It’s Not That New

Our products are often met with scepticism because people are unfamiliar with photodisinfection as a treatment, or even as a science.  Truth be told, photodisinfection has existed for over 100 years[i], and the research behind it has a solid foundation in the literature extending back well over 20 years.  Check out this short reference list if you don’t believe me. So why, with all this research, is photodisinfection only creeping into the marketplace now?  The simple answer is that, until Ondine, most companies have been a little hesitant to put the work in to make it a success.  Photodisinfection requires a lot from a company: an engineering team for a light source, a microbiology team for the preclinical tests, a chemistry team for the careful formulation of the photosensitizer and a regulatory team to get the product cleared for use in trials and approved clinical use.  When you add in quality control, finance, administration, and sales and marketing, you can see the inherent challenges facing a company. You can trust me that the science is there (and growing), and Ondine has proven that it has what it takes to make these products a reality.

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Study Using Periowave™ Shows Rapid Resolution Of Aggressive Periodontitis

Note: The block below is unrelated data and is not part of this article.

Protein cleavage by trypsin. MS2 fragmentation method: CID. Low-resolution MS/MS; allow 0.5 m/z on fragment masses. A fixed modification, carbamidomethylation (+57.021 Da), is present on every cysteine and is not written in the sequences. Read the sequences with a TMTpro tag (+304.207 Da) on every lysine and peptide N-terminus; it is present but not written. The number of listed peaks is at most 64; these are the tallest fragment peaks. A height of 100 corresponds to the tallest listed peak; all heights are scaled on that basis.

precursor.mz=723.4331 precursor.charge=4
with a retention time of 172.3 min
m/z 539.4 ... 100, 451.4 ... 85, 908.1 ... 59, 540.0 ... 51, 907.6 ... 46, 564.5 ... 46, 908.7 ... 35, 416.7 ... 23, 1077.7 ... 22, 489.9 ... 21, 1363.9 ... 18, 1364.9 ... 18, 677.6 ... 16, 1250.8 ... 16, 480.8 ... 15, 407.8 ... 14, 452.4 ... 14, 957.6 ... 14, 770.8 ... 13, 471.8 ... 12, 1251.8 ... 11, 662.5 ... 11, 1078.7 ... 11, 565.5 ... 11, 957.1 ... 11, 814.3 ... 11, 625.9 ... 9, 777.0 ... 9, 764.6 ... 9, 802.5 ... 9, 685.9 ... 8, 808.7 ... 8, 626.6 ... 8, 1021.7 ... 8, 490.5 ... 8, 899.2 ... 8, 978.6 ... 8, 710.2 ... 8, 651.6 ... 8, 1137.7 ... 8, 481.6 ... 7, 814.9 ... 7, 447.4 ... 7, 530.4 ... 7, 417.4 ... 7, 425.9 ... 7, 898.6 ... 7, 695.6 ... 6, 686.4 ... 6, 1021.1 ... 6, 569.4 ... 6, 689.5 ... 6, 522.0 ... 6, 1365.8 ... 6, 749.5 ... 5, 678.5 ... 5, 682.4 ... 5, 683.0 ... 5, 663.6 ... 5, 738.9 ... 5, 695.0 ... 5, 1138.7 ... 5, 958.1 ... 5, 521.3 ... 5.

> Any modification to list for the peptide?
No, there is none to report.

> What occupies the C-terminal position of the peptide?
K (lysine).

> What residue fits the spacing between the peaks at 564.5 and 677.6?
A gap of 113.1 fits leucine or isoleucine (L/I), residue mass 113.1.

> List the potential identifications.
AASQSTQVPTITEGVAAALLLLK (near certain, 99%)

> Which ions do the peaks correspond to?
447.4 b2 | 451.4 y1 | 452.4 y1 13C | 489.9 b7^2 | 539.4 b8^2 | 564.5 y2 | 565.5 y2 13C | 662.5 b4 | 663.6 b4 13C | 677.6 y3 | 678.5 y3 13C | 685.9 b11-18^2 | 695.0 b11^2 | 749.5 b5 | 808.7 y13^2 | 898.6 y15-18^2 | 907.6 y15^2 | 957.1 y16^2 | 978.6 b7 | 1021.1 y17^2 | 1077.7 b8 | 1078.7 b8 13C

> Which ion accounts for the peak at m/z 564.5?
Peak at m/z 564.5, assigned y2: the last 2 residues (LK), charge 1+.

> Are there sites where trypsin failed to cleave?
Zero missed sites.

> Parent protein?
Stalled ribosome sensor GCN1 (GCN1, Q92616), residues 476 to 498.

We’re pleased to announce today that the results of a study involving antimicrobial Photodynamic Therapy (aPDT), or Photodisinfection, were presented at the 13th International Photodynamic Association World Congress. This study, conducted by Dr. Veronique Benhamou, evaluated the use of the Periowave™ Photodisinfection System in the treatment of an aggressive case of periodontitis.

The current standard of care for aggressive periodontitis involves scaling and root planing in conjunction with antibiotic therapy. The subject of this study received scaling and root planing followed by aPDT (PeriowaveTM) in place of any antibiotic therapy.  This protocol produced rapid, clinically significant results and no adverse events were reported.  The significance of the results was confirmed through standard clinical tests and x-rays.

Periowave™ is a painless, non-invasive procedure that can significantly improve treatment outcomes when added to scaling and root planing.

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The Case for Photodisinfection

Humans are multicellular creatures each comprised of trillions of cells. Oddly enough, bacteria in our bodies outnumber our human cells by 10:1, although their size is, on average, about one tenth of a human cell. When seen in this light, humans really are part human and part bacteria.  We are dependent on the maintenance of a delicate balance between human cells and bacterial cells for good health as we coexist with bacteria in a symbiotic relationship. There are estimated to be between 500-1,000 species of bacteria living in the human gut and skin.  Some of our bacteria are known to perform certain tasks that are critical. Without our bacteria, for instance, we would be unable to digest and process our food intake.  These commensal bacteria are widely known as our “flora”. Too many of any one kind of bacteria, and we are left in poor health. Bacteria, therefore, play a very important role in human health and human disease. Read more »